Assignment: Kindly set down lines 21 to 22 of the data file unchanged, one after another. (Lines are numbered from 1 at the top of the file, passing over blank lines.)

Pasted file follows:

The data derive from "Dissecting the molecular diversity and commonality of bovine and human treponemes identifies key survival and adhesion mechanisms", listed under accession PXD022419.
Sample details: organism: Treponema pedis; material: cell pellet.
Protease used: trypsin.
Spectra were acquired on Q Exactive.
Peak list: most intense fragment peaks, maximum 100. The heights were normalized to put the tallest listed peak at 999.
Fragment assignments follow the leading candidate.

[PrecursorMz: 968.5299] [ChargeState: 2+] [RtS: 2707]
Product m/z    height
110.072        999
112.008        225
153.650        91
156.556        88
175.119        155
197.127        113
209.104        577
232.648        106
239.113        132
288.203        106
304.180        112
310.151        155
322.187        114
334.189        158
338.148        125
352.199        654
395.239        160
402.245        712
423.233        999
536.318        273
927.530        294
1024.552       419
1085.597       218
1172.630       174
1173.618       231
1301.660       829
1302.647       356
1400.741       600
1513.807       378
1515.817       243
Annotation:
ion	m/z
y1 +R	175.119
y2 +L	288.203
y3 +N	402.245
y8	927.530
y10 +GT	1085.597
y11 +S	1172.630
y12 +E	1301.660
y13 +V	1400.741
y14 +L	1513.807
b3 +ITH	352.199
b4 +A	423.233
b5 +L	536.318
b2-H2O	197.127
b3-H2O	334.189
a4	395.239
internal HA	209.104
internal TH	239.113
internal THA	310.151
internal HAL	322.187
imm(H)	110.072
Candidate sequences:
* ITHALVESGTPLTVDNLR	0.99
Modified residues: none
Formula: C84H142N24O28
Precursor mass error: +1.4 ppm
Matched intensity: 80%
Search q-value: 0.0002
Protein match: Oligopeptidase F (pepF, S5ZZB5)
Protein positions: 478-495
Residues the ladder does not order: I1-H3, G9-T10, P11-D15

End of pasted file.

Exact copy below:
322.187        114
334.189        158